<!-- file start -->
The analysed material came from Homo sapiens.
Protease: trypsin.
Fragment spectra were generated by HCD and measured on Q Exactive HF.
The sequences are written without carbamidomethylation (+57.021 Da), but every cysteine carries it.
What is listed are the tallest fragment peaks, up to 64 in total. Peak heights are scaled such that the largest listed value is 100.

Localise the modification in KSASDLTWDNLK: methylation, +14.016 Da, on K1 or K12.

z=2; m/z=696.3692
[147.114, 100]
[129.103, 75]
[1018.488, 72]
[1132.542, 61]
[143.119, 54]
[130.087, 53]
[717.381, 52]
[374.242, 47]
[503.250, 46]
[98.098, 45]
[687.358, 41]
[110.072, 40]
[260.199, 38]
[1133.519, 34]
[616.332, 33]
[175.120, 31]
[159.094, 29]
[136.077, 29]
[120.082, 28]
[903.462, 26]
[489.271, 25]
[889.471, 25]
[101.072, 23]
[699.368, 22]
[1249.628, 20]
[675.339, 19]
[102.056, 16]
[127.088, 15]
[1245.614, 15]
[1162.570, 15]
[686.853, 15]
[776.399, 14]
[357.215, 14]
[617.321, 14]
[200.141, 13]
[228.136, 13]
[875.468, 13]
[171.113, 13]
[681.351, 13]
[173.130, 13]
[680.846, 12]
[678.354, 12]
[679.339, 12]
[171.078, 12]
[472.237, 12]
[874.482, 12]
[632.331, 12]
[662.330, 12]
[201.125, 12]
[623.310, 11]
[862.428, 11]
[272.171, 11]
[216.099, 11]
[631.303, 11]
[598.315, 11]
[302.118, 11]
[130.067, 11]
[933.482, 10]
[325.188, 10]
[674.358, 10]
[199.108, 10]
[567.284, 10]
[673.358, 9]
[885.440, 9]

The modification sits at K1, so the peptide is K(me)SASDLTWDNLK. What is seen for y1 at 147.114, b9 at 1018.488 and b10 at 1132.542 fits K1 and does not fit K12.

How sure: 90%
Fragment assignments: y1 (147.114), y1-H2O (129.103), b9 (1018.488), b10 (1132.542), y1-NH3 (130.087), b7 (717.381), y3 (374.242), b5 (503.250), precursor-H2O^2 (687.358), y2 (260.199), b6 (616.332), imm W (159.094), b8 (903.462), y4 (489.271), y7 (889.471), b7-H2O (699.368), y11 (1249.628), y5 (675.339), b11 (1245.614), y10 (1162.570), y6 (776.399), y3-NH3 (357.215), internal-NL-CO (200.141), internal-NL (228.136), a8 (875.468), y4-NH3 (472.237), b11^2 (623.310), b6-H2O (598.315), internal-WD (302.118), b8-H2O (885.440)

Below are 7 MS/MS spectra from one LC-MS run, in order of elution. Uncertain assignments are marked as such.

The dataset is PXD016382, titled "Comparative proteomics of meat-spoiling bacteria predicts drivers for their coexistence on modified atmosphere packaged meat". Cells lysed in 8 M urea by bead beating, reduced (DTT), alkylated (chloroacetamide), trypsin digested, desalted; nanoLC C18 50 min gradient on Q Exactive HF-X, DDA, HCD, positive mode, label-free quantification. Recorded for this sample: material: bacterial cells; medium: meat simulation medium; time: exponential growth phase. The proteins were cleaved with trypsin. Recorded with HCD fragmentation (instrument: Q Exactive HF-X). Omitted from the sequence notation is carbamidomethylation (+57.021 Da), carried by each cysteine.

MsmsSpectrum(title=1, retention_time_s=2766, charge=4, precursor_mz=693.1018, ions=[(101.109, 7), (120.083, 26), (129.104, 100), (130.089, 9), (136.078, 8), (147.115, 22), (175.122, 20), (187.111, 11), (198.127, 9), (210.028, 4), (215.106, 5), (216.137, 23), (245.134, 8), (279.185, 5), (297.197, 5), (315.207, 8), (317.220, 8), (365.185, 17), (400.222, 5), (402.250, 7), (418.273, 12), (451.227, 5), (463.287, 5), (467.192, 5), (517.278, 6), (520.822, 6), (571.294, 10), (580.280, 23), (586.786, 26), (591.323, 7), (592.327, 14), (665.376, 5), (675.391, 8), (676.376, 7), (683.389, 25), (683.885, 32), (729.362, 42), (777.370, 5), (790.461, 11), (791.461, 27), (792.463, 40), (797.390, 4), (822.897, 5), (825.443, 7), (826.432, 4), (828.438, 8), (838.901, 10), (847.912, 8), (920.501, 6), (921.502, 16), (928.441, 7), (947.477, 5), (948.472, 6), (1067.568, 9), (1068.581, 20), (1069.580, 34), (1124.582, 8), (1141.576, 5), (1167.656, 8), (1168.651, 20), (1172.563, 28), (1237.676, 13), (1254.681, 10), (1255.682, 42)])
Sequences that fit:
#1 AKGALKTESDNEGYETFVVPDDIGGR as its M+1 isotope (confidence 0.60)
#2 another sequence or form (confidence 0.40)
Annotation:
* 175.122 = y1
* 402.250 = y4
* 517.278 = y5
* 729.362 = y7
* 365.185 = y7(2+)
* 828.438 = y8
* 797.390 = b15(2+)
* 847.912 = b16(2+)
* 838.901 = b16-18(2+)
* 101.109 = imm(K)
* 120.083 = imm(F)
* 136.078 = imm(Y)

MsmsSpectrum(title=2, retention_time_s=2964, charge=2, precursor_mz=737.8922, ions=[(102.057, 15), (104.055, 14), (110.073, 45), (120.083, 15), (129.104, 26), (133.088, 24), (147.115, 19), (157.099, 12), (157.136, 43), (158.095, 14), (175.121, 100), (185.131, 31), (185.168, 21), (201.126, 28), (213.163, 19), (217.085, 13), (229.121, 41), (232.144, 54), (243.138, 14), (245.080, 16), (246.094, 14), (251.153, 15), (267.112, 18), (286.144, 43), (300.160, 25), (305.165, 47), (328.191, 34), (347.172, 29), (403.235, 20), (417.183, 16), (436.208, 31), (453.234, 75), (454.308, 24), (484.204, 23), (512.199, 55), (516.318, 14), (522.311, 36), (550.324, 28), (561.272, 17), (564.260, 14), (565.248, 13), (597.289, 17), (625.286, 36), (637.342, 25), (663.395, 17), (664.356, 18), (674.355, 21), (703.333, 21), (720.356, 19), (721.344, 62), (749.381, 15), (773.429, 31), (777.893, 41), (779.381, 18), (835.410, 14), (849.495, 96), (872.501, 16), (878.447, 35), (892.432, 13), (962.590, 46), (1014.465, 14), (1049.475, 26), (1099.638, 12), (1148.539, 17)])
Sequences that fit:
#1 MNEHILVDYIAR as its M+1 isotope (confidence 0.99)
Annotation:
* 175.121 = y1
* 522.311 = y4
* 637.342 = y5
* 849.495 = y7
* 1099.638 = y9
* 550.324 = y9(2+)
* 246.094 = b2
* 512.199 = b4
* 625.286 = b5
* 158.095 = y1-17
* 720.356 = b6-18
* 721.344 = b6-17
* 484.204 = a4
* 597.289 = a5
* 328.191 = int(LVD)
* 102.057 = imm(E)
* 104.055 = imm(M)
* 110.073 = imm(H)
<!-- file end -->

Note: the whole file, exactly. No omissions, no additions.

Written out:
The analysed material came from Homo sapiens.
Protease: trypsin.
Fragment spectra were generated by HCD and measured on Q Exactive HF.
The sequences are written without carbamidomethylation (+57.021 Da), but every cysteine carries it.
What is listed are the tallest fragment peaks, up to 64 in total. Peak heights are scaled such that the largest listed value is 100.

Localise the modification in KSASDLTWDNLK: methylation, +14.016 Da, on K1 or K12.

z=2; m/z=696.3692
[147.114, 100]
[129.103, 75]
[1018.488, 72]
[1132.542, 61]
[143.119, 54]
[130.087, 53]
[717.381, 52]
[374.242, 47]
[503.250, 46]
[98.098, 45]
[687.358, 41]
[110.072, 40]
[260.199, 38]
[1133.519, 34]
[616.332, 33]
[175.120, 31]
[159.094, 29]
[136.077, 29]
[120.082, 28]
[903.462, 26]
[489.271, 25]
[889.471, 25]
[101.072, 23]
[699.368, 22]
[1249.628, 20]
[675.339, 19]
[102.056, 16]
[127.088, 15]
[1245.614, 15]
[1162.570, 15]
[686.853, 15]
[776.399, 14]
[357.215, 14]
[617.321, 14]
[200.141, 13]
[228.136, 13]
[875.468, 13]
[171.113, 13]
[681.351, 13]
[173.130, 13]
[680.846, 12]
[678.354, 12]
[679.339, 12]
[171.078, 12]
[472.237, 12]
[874.482, 12]
[632.331, 12]
[662.330, 12]
[201.125, 12]
[623.310, 11]
[862.428, 11]
[272.171, 11]
[216.099, 11]
[631.303, 11]
[598.315, 11]
[302.118, 11]
[130.067, 11]
[933.482, 10]
[325.188, 10]
[674.358, 10]
[199.108, 10]
[567.284, 10]
[673.358, 9]
[885.440, 9]

The modification sits at K1, so the peptide is K(me)SASDLTWDNLK. What is seen for y1 at 147.114, b9 at 1018.488 and b10 at 1132.542 fits K1 and does not fit K12.

How sure: 90%
Fragment assignments: y1 (147.114), y1-H2O (129.103), b9 (1018.488), b10 (1132.542), y1-NH3 (130.087), b7 (717.381), y3 (374.242), b5 (503.250), precursor-H2O^2 (687.358), y2 (260.199), b6 (616.332), imm W (159.094), b8 (903.462), y4 (489.271), y7 (889.471), b7-H2O (699.368), y11 (1249.628), y5 (675.339), b11 (1245.614), y10 (1162.570), y6 (776.399), y3-NH3 (357.215), internal-NL-CO (200.141), internal-NL (228.136), a8 (875.468), y4-NH3 (472.237), b11^2 (623.310), b6-H2O (598.315), internal-WD (302.118), b8-H2O (885.440)

Below are 7 MS/MS spectra from one LC-MS run, in order of elution. Uncertain assignments are marked as such.

The dataset is PXD016382, titled "Comparative proteomics of meat-spoiling bacteria predicts drivers for their coexistence on modified atmosphere packaged meat". Cells lysed in 8 M urea by bead beating, reduced (DTT), alkylated (chloroacetamide), trypsin digested, desalted; nanoLC C18 50 min gradient on Q Exactive HF-X, DDA, HCD, positive mode, label-free quantification. Recorded for this sample: material: bacterial cells; medium: meat simulation medium; time: exponential growth phase. The proteins were cleaved with trypsin. Recorded with HCD fragmentation (instrument: Q Exactive HF-X). Omitted from the sequence notation is carbamidomethylation (+57.021 Da), carried by each cysteine.

MsmsSpectrum(title=1, retention_time_s=2766, charge=4, precursor_mz=693.1018, ions=[(101.109, 7), (120.083, 26), (129.104, 100), (130.089, 9), (136.078, 8), (147.115, 22), (175.122, 20), (187.111, 11), (198.127, 9), (210.028, 4), (215.106, 5), (216.137, 23), (245.134, 8), (279.185, 5), (297.197, 5), (315.207, 8), (317.220, 8), (365.185, 17), (400.222, 5), (402.250, 7), (418.273, 12), (451.227, 5), (463.287, 5), (467.192, 5), (517.278, 6), (520.822, 6), (571.294, 10), (580.280, 23), (586.786, 26), (591.323, 7), (592.327, 14), (665.376, 5), (675.391, 8), (676.376, 7), (683.389, 25), (683.885, 32), (729.362, 42), (777.370, 5), (790.461, 11), (791.461, 27), (792.463, 40), (797.390, 4), (822.897, 5), (825.443, 7), (826.432, 4), (828.438, 8), (838.901, 10), (847.912, 8), (920.501, 6), (921.502, 16), (928.441, 7), (947.477, 5), (948.472, 6), (1067.568, 9), (1068.581, 20), (1069.580, 34), (1124.582, 8), (1141.576, 5), (1167.656, 8), (1168.651, 20), (1172.563, 28), (1237.676, 13), (1254.681, 10), (1255.682, 42)])
Sequences that fit:
#1 AKGALKTESDNEGYETFVVPDDIGGR as its M+1 isotope (confidence 0.60)
#2 another sequence or form (confidence 0.40)
Annotation:
* 175.122 = y1
* 402.250 = y4
* 517.278 = y5
* 729.362 = y7
* 365.185 = y7(2+)
* 828.438 = y8
* 797.390 = b15(2+)
* 847.912 = b16(2+)
* 838.901 = b16-18(2+)
* 101.109 = imm(K)
* 120.083 = imm(F)
* 136.078 = imm(Y)

MsmsSpectrum(title=2, retention_time_s=2964, charge=2, precursor_mz=737.8922, ions=[(102.057, 15), (104.055, 14), (110.073, 45), (120.083, 15), (129.104, 26), (133.088, 24), (147.115, 19), (157.099, 12), (157.136, 43), (158.095, 14), (175.121, 100), (185.131, 31), (185.168, 21), (201.126, 28), (213.163, 19), (217.085, 13), (229.121, 41), (232.144, 54), (243.138, 14), (245.080, 16), (246.094, 14), (251.153, 15), (267.112, 18), (286.144, 43), (300.160, 25), (305.165, 47), (328.191, 34), (347.172, 29), (403.235, 20), (417.183, 16), (436.208, 31), (453.234, 75), (454.308, 24), (484.204, 23), (512.199, 55), (516.318, 14), (522.311, 36), (550.324, 28), (561.272, 17), (564.260, 14), (565.248, 13), (597.289, 17), (625.286, 36), (637.342, 25), (663.395, 17), (664.356, 18), (674.355, 21), (703.333, 21), (720.356, 19), (721.344, 62), (749.381, 15), (773.429, 31), (777.893, 41), (779.381, 18), (835.410, 14), (849.495, 96), (872.501, 16), (878.447, 35), (892.432, 13), (962.590, 46), (1014.465, 14), (1049.475, 26), (1099.638, 12), (1148.539, 17)])
Sequences that fit:
#1 MNEHILVDYIAR as its M+1 isotope (confidence 0.99)
Annotation:
* 175.121 = y1
* 522.311 = y4
* 637.342 = y5
* 849.495 = y7
* 1099.638 = y9
* 550.324 = y9(2+)
* 246.094 = b2
* 512.199 = b4
* 625.286 = b5
* 158.095 = y1-17
* 720.356 = b6-18
* 721.344 = b6-17
* 484.204 = a4
* 597.289 = a5
* 328.191 = int(LVD)
* 102.057 = imm(E)
* 104.055 = imm(M)
* 110.073 = imm(H)